I too was thrown this way and that in the throng
And shaken in my sickness like a leaf on a great tree with the autumn wind
And I drifted apart, stumbling and fitful,
And eddied away, swinging on windy voices, the terrible land behind me,
And so entered the sea.

Colder than land is the random sea, shriveling
Vein and sinew as the long tow took me, tumbled me,
Forward and down through the waves wheeling and plunging,

Ram-herds curled in their charge to the restless demon,
The bugling weather; and I forward and down in the chambers
Of amethystine light. Outward the deeper sluices, swaying,

Rocked me in the sea's exhaustless movements, heaving
In tidal energy, while coldness seeped almost sweetly
Into my heart and a numbness as of some grave and true

Dispassion altered my thoughts. Such was awareness
Of solitude, the calla silence abloom in decaying voices,
The ripe rot of the years. For alone I moved where serpentine

Sea-plants with flexive gestures swung in the waters,
Dancing the laziest sarabande in the primary darkness,
And downward the dimness of interiors opened before me.

Wavering fishes, the febrile schools, silver and gold,
Shone gloomily beyond my fingertips, which extended
Will-lessly in the waters, bending in the cadences of a

Dream. And the lobster flounced on the sand, mad
Claws dragging a wasp's body; the grampus plied there
In the unctuous waters, and the blowfish stuffed with fear;

I saw the manatee browsing, imperturbable, obese;
The halibut, twisted and anguish-eyed, fled from himself;
Ten thousand herring marched right oblique at unison's mute

Command. Down, down to the stiller mid-regions
Where giant sea-snails hung torpid in copulation
Half out of their shells, white flesh rolling, exposed

Obscenely in the slow coiling and cramping of a cruel
And monstrously deliberate ecstasy. And I looked away
In my boredom, but other snails hung also before my eyes

Everywhere, coupling identically, an abhorrent multitude;
Until they also rose at last above me. The far sea-floor
Appeared in the gloom, black pinnacles mounting. I saw the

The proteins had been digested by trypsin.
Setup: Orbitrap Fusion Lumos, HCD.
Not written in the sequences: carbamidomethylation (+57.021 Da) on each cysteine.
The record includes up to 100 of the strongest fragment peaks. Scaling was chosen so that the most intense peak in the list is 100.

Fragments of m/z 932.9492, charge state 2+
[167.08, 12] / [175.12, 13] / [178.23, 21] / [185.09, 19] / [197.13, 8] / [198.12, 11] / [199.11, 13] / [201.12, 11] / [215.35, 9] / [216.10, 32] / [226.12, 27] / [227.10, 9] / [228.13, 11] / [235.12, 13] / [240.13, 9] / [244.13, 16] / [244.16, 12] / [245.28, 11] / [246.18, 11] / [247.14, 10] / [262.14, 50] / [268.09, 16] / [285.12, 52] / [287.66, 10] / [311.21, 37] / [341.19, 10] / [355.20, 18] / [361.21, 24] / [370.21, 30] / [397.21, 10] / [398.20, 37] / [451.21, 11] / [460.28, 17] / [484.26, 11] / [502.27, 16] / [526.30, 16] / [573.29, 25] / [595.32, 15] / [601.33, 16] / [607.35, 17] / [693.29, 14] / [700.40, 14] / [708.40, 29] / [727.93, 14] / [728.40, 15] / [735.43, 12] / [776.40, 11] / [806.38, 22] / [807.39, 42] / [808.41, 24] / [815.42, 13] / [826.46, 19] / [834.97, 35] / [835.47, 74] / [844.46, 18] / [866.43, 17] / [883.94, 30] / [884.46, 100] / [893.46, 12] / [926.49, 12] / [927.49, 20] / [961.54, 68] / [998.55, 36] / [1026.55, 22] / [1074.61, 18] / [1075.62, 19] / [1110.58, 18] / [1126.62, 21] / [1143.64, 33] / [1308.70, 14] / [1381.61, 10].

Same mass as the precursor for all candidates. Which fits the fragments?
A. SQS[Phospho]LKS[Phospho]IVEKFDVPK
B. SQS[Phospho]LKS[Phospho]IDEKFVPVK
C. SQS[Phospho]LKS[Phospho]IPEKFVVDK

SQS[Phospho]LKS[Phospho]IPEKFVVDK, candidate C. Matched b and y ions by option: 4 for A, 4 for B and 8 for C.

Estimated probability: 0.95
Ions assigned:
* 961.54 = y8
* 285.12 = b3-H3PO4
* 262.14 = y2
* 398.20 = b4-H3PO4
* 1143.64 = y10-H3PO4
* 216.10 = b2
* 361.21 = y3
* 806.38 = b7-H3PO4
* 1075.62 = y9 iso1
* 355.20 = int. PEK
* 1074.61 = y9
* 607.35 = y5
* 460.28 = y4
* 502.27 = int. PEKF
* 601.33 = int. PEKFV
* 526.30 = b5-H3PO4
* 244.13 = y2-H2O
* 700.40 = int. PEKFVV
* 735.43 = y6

Black roving shark, voracity finned and aprowl, impatient,
Powerful, rip-toothed for the living prey, there and now
Here, hunting, hunting; and the shapes of lost fantasies,

Every carnality, slithered and lurked on the primitive rock.
Massive eels upheaved and subsided. Blind mouths, vulviform,
Maneuvered in the lewd ingestive suck. Brilliant anemones

Took down their prey convulsively from the waters.
Still I moved downward, drifting unharmed in the carnage,
Down to the bottommost cave which I knew would contain

The great beast of the sea, primal, supreme. And the
Ultimate cold of the depths lapsed softly into my flesh,
Obscurely, like a casual cry in the night. And I came then

To the cave where the monster awaited me, many-armed
And dark, a slow aimless uncoiling of tentacles; and
Passively, for I knew no force of movement, I floated

Into the entanglement of an embrace that flowed around
Me like the toils of an immobilizing ether. Coldness
Consumed my brain. And the great beast's webbed grasp

Drew me close to his enormous baleful eyes, and he peered
Into me, so that I knew him, and from my revulsion, deep
And beyond fear, the salt of my eyes was borne to join the

Sea's. I slept, and awoke on a shore where the air was
Bright; and above me, extending to the height at which
Vision dissolves in aspiration, a mountain rose from the sea.

in its brightness
and warm
Bore my ascent now,
eddying and
For I toiled now,
Walked limping
(injured! so
In the hiding
might of the sea)
And lurched
on the rocks. But
Sinuous winds
urged me,
aided me,
Curling in supple rills